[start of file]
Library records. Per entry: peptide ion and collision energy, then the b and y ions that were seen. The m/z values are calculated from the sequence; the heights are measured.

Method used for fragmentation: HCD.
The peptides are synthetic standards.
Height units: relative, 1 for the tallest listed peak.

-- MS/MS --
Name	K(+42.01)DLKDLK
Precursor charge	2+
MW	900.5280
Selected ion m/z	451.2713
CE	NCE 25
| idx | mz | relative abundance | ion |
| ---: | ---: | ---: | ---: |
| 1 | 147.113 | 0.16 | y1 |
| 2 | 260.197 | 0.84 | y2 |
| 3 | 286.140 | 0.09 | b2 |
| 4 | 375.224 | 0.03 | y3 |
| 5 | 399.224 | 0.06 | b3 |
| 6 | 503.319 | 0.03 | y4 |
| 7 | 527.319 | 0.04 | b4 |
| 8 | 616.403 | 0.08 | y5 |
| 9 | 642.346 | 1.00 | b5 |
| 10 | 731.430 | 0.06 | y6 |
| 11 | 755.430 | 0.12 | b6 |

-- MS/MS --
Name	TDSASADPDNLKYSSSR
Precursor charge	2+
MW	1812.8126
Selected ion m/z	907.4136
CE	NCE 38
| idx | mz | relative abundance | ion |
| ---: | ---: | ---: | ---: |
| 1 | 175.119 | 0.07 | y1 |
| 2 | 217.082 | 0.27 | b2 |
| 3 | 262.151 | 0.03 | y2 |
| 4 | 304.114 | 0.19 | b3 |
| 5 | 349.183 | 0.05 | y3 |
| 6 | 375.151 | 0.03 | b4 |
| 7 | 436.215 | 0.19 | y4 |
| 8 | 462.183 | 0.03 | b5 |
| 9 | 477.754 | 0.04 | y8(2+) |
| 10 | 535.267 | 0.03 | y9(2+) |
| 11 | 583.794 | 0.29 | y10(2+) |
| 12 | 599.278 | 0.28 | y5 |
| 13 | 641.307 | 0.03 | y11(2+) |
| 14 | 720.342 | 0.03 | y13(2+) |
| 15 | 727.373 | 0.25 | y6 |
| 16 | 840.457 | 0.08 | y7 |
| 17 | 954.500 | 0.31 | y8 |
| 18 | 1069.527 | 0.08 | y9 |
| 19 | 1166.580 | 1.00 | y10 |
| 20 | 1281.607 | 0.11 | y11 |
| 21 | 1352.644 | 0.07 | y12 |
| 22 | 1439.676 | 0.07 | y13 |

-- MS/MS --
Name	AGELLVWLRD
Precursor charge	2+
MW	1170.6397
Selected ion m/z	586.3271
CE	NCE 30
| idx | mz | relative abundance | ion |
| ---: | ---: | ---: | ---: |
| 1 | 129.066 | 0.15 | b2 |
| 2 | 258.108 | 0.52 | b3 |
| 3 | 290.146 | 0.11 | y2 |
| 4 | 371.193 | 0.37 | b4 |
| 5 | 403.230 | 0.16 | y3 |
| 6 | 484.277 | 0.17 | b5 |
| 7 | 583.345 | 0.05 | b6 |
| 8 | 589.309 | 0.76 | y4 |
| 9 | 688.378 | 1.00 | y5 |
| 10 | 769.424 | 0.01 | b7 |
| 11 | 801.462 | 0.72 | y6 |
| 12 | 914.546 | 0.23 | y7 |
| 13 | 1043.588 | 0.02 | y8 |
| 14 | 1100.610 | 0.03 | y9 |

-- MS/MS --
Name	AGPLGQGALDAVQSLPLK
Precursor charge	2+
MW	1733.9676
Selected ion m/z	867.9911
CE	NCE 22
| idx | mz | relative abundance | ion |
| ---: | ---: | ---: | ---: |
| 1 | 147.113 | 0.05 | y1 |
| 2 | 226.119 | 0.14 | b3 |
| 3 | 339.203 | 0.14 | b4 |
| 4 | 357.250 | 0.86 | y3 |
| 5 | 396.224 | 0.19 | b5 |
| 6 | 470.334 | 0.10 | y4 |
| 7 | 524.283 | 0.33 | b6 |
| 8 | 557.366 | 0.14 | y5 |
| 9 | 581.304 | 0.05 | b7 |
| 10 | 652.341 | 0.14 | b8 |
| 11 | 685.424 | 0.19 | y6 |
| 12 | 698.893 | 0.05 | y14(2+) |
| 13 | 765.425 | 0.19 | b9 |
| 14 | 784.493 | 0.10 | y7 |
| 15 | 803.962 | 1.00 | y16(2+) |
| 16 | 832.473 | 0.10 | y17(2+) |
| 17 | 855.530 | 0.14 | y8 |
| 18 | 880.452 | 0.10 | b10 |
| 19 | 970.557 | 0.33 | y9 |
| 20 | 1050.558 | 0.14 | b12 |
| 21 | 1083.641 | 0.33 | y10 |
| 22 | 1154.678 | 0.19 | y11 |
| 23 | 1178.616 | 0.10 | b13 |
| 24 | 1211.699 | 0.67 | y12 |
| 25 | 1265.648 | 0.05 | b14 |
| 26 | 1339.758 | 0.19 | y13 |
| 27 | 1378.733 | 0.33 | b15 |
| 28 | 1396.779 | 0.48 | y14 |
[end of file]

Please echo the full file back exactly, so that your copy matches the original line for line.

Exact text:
Library records. Per entry: peptide ion and collision energy, then the b and y ions that were seen. The m/z values are calculated from the sequence; the heights are measured.

Method used for fragmentation: HCD.
The peptides are synthetic standards.
Height units: relative, 1 for the tallest listed peak.

-- MS/MS --
Name	K(+42.01)DLKDLK
Precursor charge	2+
MW	900.5280
Selected ion m/z	451.2713
CE	NCE 25
| idx | mz | relative abundance | ion |
| ---: | ---: | ---: | ---: |
| 1 | 147.113 | 0.16 | y1 |
| 2 | 260.197 | 0.84 | y2 |
| 3 | 286.140 | 0.09 | b2 |
| 4 | 375.224 | 0.03 | y3 |
| 5 | 399.224 | 0.06 | b3 |
| 6 | 503.319 | 0.03 | y4 |
| 7 | 527.319 | 0.04 | b4 |
| 8 | 616.403 | 0.08 | y5 |
| 9 | 642.346 | 1.00 | b5 |
| 10 | 731.430 | 0.06 | y6 |
| 11 | 755.430 | 0.12 | b6 |

-- MS/MS --
Name	TDSASADPDNLKYSSSR
Precursor charge	2+
MW	1812.8126
Selected ion m/z	907.4136
CE	NCE 38
| idx | mz | relative abundance | ion |
| ---: | ---: | ---: | ---: |
| 1 | 175.119 | 0.07 | y1 |
| 2 | 217.082 | 0.27 | b2 |
| 3 | 262.151 | 0.03 | y2 |
| 4 | 304.114 | 0.19 | b3 |
| 5 | 349.183 | 0.05 | y3 |
| 6 | 375.151 | 0.03 | b4 |
| 7 | 436.215 | 0.19 | y4 |
| 8 | 462.183 | 0.03 | b5 |
| 9 | 477.754 | 0.04 | y8(2+) |
| 10 | 535.267 | 0.03 | y9(2+) |
| 11 | 583.794 | 0.29 | y10(2+) |
| 12 | 599.278 | 0.28 | y5 |
| 13 | 641.307 | 0.03 | y11(2+) |
| 14 | 720.342 | 0.03 | y13(2+) |
| 15 | 727.373 | 0.25 | y6 |
| 16 | 840.457 | 0.08 | y7 |
| 17 | 954.500 | 0.31 | y8 |
| 18 | 1069.527 | 0.08 | y9 |
| 19 | 1166.580 | 1.00 | y10 |
| 20 | 1281.607 | 0.11 | y11 |
| 21 | 1352.644 | 0.07 | y12 |
| 22 | 1439.676 | 0.07 | y13 |

-- MS/MS --
Name	AGELLVWLRD
Precursor charge	2+
MW	1170.6397
Selected ion m/z	586.3271
CE	NCE 30
| idx | mz | relative abundance | ion |
| ---: | ---: | ---: | ---: |
| 1 | 129.066 | 0.15 | b2 |
| 2 | 258.108 | 0.52 | b3 |
| 3 | 290.146 | 0.11 | y2 |
| 4 | 371.193 | 0.37 | b4 |
| 5 | 403.230 | 0.16 | y3 |
| 6 | 484.277 | 0.17 | b5 |
| 7 | 583.345 | 0.05 | b6 |
| 8 | 589.309 | 0.76 | y4 |
| 9 | 688.378 | 1.00 | y5 |
| 10 | 769.424 | 0.01 | b7 |
| 11 | 801.462 | 0.72 | y6 |
| 12 | 914.546 | 0.23 | y7 |
| 13 | 1043.588 | 0.02 | y8 |
| 14 | 1100.610 | 0.03 | y9 |

-- MS/MS --
Name	AGPLGQGALDAVQSLPLK
Precursor charge	2+
MW	1733.9676
Selected ion m/z	867.9911
CE	NCE 22
| idx | mz | relative abundance | ion |
| ---: | ---: | ---: | ---: |
| 1 | 147.113 | 0.05 | y1 |
| 2 | 226.119 | 0.14 | b3 |
| 3 | 339.203 | 0.14 | b4 |
| 4 | 357.250 | 0.86 | y3 |
| 5 | 396.224 | 0.19 | b5 |
| 6 | 470.334 | 0.10 | y4 |
| 7 | 524.283 | 0.33 | b6 |
| 8 | 557.366 | 0.14 | y5 |
| 9 | 581.304 | 0.05 | b7 |
| 10 | 652.341 | 0.14 | b8 |
| 11 | 685.424 | 0.19 | y6 |
| 12 | 698.893 | 0.05 | y14(2+) |
| 13 | 765.425 | 0.19 | b9 |
| 14 | 784.493 | 0.10 | y7 |
| 15 | 803.962 | 1.00 | y16(2+) |
| 16 | 832.473 | 0.10 | y17(2+) |
| 17 | 855.530 | 0.14 | y8 |
| 18 | 880.452 | 0.10 | b10 |
| 19 | 970.557 | 0.33 | y9 |
| 20 | 1050.558 | 0.14 | b12 |
| 21 | 1083.641 | 0.33 | y10 |
| 22 | 1154.678 | 0.19 | y11 |
| 23 | 1178.616 | 0.10 | b13 |
| 24 | 1211.699 | 0.67 | y12 |
| 25 | 1265.648 | 0.05 | b14 |
| 26 | 1339.758 | 0.19 | y13 |
| 27 | 1378.733 | 0.33 | b15 |
| 28 | 1396.779 | 0.48 | y14 |